It’s little wonder that containers are one of the best ways to introduce kids to gardening. For starters, a potted garden can be matched perfectly to a child’s small size. And starting children off on simpler scale is a terrific way to build their confidence and interest in America’s No. 1 pastime.
Gardening in containers teaches children responsibility, as well as provides them with spectacular rewards and the potential for a wonderful lifetime hobby.
Photo Credit: ©2000 Dolezal Publishing/Doug Dealey
A scaled-down gardener’s kit is as much fun for boys and girls as a quickly forgotten toy or stuffed animal, and they’ll treasure the tools as something of their own.
Photo Credit: ©2000 Dolezal Publishing/John M. Rickard
Unlike requests to “help me weed” or “water the plants,” container gardening gives youngsters the whole plant-care picture rather than just another chore. Most children ages 4 and up can start from the very beginning, with seeds or small plant starts, and nurture a young plant to maturity, gaining a lifelong fascination with gardening – maybe even sharing an interest with you well into their grown-up years.
Indeed, there’s no age limit to gardening. Preschoolers can plant grass seeds in hollowed-out eggshells or sunflowers in small paper cups, then watch (fascinated) as their plantings sprout on the windowsill, grow large enough to transplant – then spurt with growth to full size. Older kids can help their younger brothers and sisters transfer plants to larger pots. (Heck, this simple task gives them a free pass to get their hands dirty on purpose!) Preteens can cultivate their own blend of colorful flowers or take a turn at vegetable gardening – where a single pot can keep the project close at hand and encourage them get their 5 servings of fruits and vegetables a day! Teens can even include their own projects in your larger garden scheme, giving them a real sense of participation, involvement and accomplishment.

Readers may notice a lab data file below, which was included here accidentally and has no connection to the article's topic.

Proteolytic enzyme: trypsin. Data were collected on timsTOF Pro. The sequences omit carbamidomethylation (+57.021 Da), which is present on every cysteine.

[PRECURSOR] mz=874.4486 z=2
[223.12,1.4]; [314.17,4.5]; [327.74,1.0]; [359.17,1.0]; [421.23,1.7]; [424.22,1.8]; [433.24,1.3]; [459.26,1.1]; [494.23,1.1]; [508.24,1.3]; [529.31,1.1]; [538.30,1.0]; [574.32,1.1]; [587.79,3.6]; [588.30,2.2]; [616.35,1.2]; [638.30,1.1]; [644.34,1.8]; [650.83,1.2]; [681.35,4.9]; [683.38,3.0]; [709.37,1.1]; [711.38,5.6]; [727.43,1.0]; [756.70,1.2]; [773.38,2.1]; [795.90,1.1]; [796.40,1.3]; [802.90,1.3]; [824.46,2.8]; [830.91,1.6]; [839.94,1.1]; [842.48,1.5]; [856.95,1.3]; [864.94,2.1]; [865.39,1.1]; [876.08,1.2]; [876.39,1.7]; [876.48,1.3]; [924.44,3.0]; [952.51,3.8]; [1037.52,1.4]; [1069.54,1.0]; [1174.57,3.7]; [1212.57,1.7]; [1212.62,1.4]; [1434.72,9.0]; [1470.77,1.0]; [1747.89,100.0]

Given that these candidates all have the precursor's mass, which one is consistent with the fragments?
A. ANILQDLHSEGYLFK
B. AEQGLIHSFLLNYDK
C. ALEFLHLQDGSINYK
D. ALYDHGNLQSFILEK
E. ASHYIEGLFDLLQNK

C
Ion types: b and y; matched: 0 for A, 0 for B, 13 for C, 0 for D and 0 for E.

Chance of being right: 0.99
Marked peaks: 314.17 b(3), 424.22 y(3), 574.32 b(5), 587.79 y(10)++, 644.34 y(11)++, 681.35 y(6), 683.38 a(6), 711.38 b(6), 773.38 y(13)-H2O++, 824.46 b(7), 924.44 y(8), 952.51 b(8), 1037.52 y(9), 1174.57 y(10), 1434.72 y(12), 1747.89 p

A trip to your local garden center is a great place to start. Take the kids or grandchildren with you to pick out everything, from potting soil mixes, plants and containers to tools, watering cans and accessories. (It’s as good as a trip to the proverbial candy store to today’s youngsters, who are raised on electronic games and television.)
Once you get your purchases home, teach your children the patience that gardening requires. For young kids, keep maintenance chores to a minimum. Make a calendar with tasks to keep them engaged, and remember to let them know about how long it will take for their flowers to appear. Whatever you do, reserve their garden projects for them alone: If a plant should die from neglect, it can still help teach them about responsibility.
Finally, remember to keep your children’s projects simple, yet challenging. Choose unusual plants that are native to your area and resistant to pests and diseases because you want to make sure they require little special care. If gardening is to become an interest you can share, the chances of success will promote the activity, and the bloom will be on the rose! Gardening, for children, is a ticket to the world of ecology and biology, where growing things matter. And it’s a great way to “grow” something that you can share with them for a lifetime!